“In searching out the meaning of contemporary anti-Semitism,” you observe, “it is useful to ask whether in order to qualify as a contemporary anti-Semite one needs to be anti-Israel.” The answer is, not necessarily, but it certainly helps—though I reiterate that I would put it in terms that stress ideas and attitudes rather than motives or conscious intentions.
Here again, instead of paraphrasing myself, I will follow your example and quote freely from what I have written in COMMENTARY on this subject in the past. First, on why and how Israel has become the main focus of anti-Semitism in a post-Holocaust world:
[It] is a testimony to the persisting vitality of anti-Semitism [that], expelled more or less successfully from domestic society in the countries where once it flourished, [it] now reappears, suitably translated into the current language and modalities of international life, to deal with the phenomenon of a Jewish state among other states as it once dealt with Jewish individuals and communities living in states dominated by other religious or ethnic groups. [“The Abandonment of Israel,” July 1976]
Or, putting the point in another way:
. . . it is perfectly true that anti-Zionism is not necessarily anti-Semitism. But it is also true, I fear, that the distinction between the two is often invisible to the naked Jewish eye, and that anti-Zionism has served to legitimate the open expression of a good deal of anti-Semitism which might otherwise have remained subject to the taboo against anti-Semitism that prevailed . . . from the time of Hitler until, roughly, the Six-Day War. [“A Certain Anxiety,” August 1971]
Lastly, on how the process of refocusing works:
Historically anti-Semitism has taken the form of labeling certain vices and failings as specifically Jewish when they are in fact common to all humanity: Jews are greedy, Jews are tricky, Jews are ambitious, Jews are clannish—as though Jews were uniquely or disproportionately guilty of all those sins. Correlatively, Jews are condemned when they claim or exercise the right to do things that all other people are accorded an unchallengeable right to do.2
As applied to the Jewish state, this tradition has been transmuted into the double standard by which Israel is invariably judged. . . . [A]ll other people are entitled to national self-determination, but when the Jews exercise this right, they are committing the crimes of racism and imperialism. Similarly, all other nations have a right to ensure the security of their borders; when Israel exercises this right, it is committing the crime of aggression. So, too, only Israel of all the states in the world is required to prove that its very existence—not merely its interests or the security of its borders, but its very existence—is in immediate peril before it can justify the resort to force. [“J’Accuse,” September 1982]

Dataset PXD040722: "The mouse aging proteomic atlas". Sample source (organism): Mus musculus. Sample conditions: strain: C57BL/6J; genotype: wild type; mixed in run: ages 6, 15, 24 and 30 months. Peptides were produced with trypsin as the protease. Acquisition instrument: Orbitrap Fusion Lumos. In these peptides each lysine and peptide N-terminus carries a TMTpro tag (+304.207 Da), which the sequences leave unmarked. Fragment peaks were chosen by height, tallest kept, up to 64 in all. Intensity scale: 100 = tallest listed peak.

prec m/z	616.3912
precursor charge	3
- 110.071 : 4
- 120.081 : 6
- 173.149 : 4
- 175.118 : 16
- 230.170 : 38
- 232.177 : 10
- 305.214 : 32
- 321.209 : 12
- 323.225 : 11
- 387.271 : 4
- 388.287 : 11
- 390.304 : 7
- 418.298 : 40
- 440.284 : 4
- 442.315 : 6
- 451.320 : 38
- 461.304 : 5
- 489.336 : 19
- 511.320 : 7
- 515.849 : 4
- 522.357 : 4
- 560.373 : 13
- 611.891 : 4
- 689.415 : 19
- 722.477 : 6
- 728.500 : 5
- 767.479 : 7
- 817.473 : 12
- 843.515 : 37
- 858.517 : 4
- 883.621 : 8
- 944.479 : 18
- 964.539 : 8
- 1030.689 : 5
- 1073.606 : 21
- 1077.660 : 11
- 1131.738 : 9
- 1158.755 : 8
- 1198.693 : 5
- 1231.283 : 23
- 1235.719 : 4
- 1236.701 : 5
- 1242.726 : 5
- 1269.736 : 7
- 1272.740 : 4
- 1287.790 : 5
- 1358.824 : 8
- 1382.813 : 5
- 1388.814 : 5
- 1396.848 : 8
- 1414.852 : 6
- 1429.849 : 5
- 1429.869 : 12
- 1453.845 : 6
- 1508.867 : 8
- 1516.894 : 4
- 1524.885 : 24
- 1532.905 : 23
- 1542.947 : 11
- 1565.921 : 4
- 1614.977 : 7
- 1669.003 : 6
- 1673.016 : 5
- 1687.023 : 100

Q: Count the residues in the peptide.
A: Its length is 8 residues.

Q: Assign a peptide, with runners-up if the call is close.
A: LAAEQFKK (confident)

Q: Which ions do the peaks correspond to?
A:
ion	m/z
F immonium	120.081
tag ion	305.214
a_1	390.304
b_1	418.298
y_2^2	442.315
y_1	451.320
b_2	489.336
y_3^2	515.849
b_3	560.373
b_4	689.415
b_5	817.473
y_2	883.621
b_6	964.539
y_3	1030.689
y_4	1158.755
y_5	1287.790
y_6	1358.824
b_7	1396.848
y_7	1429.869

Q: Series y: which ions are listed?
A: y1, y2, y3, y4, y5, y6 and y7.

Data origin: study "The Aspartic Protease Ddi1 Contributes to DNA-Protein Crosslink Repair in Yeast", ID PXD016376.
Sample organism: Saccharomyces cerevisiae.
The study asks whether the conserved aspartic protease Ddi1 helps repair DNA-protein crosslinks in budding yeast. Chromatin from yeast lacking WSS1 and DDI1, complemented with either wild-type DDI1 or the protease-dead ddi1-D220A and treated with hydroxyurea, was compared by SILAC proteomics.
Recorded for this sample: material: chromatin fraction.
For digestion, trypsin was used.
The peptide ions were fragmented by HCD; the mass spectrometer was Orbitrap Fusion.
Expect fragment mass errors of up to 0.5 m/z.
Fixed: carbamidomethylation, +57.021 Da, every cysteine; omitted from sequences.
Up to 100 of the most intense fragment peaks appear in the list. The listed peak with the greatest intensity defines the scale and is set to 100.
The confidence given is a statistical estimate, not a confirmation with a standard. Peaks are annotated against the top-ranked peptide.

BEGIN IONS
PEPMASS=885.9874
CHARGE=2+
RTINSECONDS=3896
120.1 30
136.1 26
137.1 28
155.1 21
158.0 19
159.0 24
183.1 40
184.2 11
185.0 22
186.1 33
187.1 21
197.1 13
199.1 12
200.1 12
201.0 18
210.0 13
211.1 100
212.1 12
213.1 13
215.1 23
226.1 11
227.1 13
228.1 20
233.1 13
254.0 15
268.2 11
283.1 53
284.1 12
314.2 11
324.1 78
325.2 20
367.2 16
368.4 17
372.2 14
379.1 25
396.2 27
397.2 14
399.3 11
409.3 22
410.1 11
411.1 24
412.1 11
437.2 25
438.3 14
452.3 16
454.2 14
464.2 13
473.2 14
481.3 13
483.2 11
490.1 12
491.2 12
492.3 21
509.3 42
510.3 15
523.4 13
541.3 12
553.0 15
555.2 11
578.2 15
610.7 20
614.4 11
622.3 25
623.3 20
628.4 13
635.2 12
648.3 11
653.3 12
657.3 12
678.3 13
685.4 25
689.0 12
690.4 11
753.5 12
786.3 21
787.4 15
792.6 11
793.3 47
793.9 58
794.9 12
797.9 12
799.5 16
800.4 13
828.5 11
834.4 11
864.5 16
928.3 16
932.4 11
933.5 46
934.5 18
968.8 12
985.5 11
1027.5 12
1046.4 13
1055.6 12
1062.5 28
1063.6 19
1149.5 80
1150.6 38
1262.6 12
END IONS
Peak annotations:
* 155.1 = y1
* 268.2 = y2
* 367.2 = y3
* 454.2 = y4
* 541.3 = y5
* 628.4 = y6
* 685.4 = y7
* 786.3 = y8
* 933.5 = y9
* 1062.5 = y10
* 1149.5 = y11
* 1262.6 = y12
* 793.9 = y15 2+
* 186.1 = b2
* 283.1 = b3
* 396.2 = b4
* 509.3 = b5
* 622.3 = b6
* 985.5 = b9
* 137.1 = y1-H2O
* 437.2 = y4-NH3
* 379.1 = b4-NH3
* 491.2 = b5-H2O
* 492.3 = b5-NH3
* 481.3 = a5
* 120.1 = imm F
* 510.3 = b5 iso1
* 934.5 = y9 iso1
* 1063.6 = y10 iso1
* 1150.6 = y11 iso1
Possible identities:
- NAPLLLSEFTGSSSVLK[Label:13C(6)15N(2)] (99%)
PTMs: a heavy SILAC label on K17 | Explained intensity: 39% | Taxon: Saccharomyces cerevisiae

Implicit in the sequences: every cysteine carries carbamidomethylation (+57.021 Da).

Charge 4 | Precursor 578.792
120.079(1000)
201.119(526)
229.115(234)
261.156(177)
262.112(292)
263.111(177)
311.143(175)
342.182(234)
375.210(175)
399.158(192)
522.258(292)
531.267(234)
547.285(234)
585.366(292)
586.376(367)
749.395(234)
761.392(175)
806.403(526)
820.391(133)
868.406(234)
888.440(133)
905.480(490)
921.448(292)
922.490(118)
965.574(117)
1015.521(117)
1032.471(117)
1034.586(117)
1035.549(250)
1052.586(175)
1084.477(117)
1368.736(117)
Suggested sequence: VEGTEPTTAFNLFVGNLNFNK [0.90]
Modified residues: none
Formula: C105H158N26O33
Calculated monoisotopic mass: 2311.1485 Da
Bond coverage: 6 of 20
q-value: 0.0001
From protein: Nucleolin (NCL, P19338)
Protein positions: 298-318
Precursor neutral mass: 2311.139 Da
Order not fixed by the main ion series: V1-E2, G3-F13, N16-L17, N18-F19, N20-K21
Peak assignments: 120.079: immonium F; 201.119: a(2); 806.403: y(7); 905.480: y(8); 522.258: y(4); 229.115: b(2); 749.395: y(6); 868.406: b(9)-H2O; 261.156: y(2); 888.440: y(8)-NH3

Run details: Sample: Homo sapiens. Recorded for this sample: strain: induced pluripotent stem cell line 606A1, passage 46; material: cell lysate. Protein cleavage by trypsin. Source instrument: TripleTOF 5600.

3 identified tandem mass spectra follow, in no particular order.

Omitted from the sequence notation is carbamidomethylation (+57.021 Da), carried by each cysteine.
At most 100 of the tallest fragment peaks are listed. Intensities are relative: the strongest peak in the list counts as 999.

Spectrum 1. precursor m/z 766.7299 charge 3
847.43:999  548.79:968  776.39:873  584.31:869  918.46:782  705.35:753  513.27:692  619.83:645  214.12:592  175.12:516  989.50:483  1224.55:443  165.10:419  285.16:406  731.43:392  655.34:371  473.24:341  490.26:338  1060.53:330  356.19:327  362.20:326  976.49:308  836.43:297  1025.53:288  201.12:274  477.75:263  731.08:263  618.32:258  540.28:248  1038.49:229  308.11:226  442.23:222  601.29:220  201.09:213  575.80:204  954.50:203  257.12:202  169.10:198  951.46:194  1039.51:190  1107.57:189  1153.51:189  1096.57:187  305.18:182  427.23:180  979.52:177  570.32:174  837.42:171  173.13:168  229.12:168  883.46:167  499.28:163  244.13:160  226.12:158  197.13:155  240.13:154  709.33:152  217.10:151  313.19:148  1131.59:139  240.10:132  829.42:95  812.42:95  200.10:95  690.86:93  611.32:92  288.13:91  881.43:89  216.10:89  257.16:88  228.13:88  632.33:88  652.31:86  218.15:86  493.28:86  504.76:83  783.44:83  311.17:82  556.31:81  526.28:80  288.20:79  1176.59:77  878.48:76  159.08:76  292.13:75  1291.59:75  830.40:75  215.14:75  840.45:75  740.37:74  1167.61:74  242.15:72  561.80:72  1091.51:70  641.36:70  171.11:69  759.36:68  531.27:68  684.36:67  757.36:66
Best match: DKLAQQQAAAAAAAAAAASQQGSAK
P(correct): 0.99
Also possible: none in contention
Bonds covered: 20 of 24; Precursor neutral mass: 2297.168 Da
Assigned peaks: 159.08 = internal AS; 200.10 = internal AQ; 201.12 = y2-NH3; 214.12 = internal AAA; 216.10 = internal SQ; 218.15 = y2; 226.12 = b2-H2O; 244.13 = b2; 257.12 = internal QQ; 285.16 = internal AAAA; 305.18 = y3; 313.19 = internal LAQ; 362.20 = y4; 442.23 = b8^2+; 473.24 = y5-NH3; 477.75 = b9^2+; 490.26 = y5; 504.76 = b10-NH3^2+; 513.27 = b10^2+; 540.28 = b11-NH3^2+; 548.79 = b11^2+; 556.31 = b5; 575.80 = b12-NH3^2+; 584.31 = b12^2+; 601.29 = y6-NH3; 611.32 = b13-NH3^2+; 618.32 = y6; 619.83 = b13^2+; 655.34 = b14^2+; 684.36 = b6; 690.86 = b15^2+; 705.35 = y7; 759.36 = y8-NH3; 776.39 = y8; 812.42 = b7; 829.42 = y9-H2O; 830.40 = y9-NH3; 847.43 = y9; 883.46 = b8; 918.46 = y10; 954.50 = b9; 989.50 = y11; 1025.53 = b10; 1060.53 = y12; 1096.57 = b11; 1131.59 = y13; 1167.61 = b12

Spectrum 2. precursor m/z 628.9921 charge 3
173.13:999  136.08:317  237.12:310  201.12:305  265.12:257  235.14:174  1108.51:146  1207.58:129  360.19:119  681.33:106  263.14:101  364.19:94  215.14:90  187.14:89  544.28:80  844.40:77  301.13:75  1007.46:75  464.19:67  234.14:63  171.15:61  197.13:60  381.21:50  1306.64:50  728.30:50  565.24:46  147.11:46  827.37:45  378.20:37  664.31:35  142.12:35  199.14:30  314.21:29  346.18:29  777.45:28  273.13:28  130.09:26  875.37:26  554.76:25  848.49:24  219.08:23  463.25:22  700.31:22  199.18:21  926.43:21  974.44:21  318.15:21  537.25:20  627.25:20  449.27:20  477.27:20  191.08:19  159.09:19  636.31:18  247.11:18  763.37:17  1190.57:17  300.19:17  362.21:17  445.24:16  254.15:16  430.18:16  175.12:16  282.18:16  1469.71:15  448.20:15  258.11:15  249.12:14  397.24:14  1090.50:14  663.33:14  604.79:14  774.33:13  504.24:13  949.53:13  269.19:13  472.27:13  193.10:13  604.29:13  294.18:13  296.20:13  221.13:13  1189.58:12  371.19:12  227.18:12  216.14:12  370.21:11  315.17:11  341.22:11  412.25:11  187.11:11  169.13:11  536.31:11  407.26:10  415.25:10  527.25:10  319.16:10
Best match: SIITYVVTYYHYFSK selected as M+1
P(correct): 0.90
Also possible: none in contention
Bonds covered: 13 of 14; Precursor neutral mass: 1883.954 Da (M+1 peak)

This point you now do get; you even call it “logically sound.” But even though you now defend me against the canard that in my eyes “mere opposition to an Israeli policy constitutes anti-Semitism,” you still seem to resist what logically follows from my “logically sound” point—namely, that criticisms of Israel based on this particular double standard, rooted as it is in the ancient traditions of anti-Semitic propaganda, deserve to be stigmatized as, quite simply, anti-Semitic.
I live in hopes that you will some day get that point as well.
But enough of the bad news about “In Search of Anti-Semitism.” I began with the good news and with the good news I will end. All in all, with this essay you have burnished your record as a warrior against anti-Semitism, and most especially by your willingness to call Pat Buchanan’s descent into anti-Semitism by its true and proper name. In so doing, you have taken another step in the campaign you inaugurated some 35 years ago to rescue the conservative movement from those who would besmirch it by spreading anti-Semitism in its name. If the people who lead the Left nowadays only had the decency and the courage to police their own ideological precincts in the same way and to the same degree, there would be little cause to worry as much as some of us do about a resurgence of anti-Semitism in this country—and not, alas, just the new kind that focuses mainly on Israel.
1 I spoke, as I usually do, from notes, but the account of the speech in the Jerusalem Post, on which Brownfield relied, was reasonably accurate. Which is more than I can say for Brownfield’s interpretation. Though you for some reason see fit to transcribe this piece of disinformation, you do at least assume that my speech, “coming to us third hand, contained qualifications . . . that Mr. Brownfield either is not aware of or else is disinclined to quote.” Indeed it did. Thus, you would not know from Brownfield that the question I was asked to address was whether the editors of and contributors to local Jewish papers had any special Jewish responsibility. My answer was that they were free to disclaim it, but insofar as they accepted such a responsibility, it was to defend Israel rather than to join in the ideological campaign against the Jewish state—which I took (and take) to be a war against the Jewish people as a whole. What Brownfield did with this was use it to show that no one, not even “Israeli critics of Israel’s policy in Lebanon,” was safe from my reckless accusations of anti-Semitism.
2 You refer to this passage no fewer than three times. The first time you astonishingly misinterpret it to mean that I classify “as anti-Semitic anyone who ascribes to Jews characteristics uniquely Jewish.” The second time you summarize it accurately. But by the third time, you have forgotten the second and are back to the first (“pace Norman Podhoretz, it ought not to be considered racist to speak of group characteristics”). Is it any wonder, then, that you so often leave me feeling that, where anti-Semitism is concerned, you are uncharacteristically capable of obtuseness?